Onisaburo had studied Honda Chikaatsu's "Spirit Studies" (Honda Reigaku), he also learned to mediate spirit possession (chinkon kishin) from Honda's disciple Nagasawa Katsutate in Shizuoka. The Linked Data Service provides access to commonly found standards and vocabularies promulgated by the Library of Congress.
This includes data values and the controlled vocabularies that house them. Datasets available include LCSH, BIBFRAME, LC Name Authorities, LC Classification, MARC codes, PREMIS vocabularies, ISO language codes, and more.
While the third chapter investigates the connections between shamanism and shinshūkyō, the last chapter analyzes the particular features of Deguchi Nao’s kamigakari, which, including the co-founder of Ōmotokyō, Deguchi Onisaburō 出口王仁三郎 (), worked through the dual principle based on the notions of “male with a.
= Online Books = Divine Signposts by Onisaburo Deguchi. A sacred text The Creation of Meaning by Hidemaru Deguchi. Second volum of a collection of thoughts on life, pearls of wisdom taken from a young man's diary.
Bankyo Dokon. 70 Years of Inter-Religious Activity at Oomoto Nao Deguchi. A Biography of the Foundress of Oomoto = Books. From the s to the mids, the flamboyant and gifted spiritualist Deguchi Onisaburô (–) transformed his mother-in-law’s small, rural religious following into a massive movement, eclectic in content and international in scope.
Through a potent blend of traditional folk beliefs and practices like divination, exorcism, and millenarianism, an ambitious political agenda, and. PDF | OnCarole M. Cusack published Nancy K. Stalker, Prophet Motive: Deguchi Onisaburo, Oomoto, and the Rise of New Religions in Imperial Japan.
University of Hawai’i Press. From the s to the mids, the flamboyant and gifted spiritualist Deguchi Onisaburô (–) transformed his mother-in-law’s small, rural religious following into a massive movement, eclectic in content and international in scope.
According to an apocryphal tale circulated by Onisaburō’s grandson, Deguchi Yasuaki, in the summer ofwhen imperial loyalist forces led by troops from Chōshū domain stormed the emperor’s palace in Kyoto in efforts to restore imperial power, a sumo wrestler by the name of Asahigata Kametarō saved the life of Emperor Kōmei.¹ As bullets flew into the interior of the palace, chaos.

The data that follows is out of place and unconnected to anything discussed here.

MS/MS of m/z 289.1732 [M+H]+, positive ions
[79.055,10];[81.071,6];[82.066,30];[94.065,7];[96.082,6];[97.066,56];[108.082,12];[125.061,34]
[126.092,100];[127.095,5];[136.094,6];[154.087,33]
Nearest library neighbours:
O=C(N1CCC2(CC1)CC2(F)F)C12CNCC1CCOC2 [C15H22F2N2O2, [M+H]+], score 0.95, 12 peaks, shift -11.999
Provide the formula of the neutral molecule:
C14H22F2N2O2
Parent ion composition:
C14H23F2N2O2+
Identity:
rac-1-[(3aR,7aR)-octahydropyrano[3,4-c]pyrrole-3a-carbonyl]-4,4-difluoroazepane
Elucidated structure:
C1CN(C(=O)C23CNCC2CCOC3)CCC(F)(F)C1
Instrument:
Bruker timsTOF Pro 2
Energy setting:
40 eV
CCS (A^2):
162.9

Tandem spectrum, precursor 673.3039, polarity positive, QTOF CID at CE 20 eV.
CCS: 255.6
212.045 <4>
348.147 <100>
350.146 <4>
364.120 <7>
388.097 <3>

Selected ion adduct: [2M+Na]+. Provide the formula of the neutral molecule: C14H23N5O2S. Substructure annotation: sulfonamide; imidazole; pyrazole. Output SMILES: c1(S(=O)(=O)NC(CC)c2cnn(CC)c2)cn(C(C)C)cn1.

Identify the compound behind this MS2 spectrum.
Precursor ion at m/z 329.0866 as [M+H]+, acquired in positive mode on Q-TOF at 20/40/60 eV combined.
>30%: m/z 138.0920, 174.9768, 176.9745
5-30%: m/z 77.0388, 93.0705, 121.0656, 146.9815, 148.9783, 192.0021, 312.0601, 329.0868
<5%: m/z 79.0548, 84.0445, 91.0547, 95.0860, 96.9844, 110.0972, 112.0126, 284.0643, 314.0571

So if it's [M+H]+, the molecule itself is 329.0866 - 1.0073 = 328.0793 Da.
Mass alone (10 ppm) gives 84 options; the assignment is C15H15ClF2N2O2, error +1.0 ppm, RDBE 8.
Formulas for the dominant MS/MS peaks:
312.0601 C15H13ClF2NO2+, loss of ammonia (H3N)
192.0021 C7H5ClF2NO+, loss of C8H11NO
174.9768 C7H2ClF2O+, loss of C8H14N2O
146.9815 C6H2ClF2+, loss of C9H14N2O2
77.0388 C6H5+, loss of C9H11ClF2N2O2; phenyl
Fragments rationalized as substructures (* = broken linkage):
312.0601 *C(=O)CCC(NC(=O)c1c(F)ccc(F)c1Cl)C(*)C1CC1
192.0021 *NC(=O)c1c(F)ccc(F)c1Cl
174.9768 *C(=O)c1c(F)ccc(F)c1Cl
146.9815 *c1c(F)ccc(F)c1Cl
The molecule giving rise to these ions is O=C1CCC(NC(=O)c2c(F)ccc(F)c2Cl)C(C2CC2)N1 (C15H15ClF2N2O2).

A popular lecturer and author of more than 40 books, he founded Lifenet Insurance in after a career spanning nearly 35 years at Nippon Life Insurance Co.
Twitter Facebook. Ina man named Ueda Kisaburō (later changed his name to Deguchi Onisaburō joined. Nao's group. Although Onisaburō is considered by present Omoto-kyō followers as a co-founder of the organization, there were fundamental differences between Nao and him.
Onisburō's religious and social background are discussed in chapter four. Onisaburo Deguchi () was a great psychic of Japan in the early s. Deguchi Onisaburo (18 English Japanese Spirituality Onisaburo Deguchi Prophecy.
Japanese Psychic Predicted the Outbreak of World War I. /6/2 This is a true story of a man who had an amazing ability to foretell the future.
Onisaburo Deguchi. She is the author of Prophet Motive: Deguchi Onisaburō, Oomoto and the Rise of a New Religion in Imperial Japan (University of Hawaiʻi Press,translated into Japanese as Deguchi Onisaburō teikoku jidai no karisuma, Hara Shobo, ) and Japan: History and Culture from Classical to Cool (University of California Press, ).Other articles where Deguchi Onisaburō is discussed: Ōmoto: and organized by her son-in-law, Deguchi Onisaburō (–), who denounced armament and war and identified himself as the leader who would establish the new order.
He attracted more than 2, believers in the s but aroused the hostility of the government, which twice, in and again inarrested. The exibit was entitled "The Art of Onisaburo Deguchi and His School." Mount Takakuma is located to the west of Kameoka City's Sogabe town. From downtown Kameoka, it is about 20 minutes by car, followed by a 30 minute climb on foot.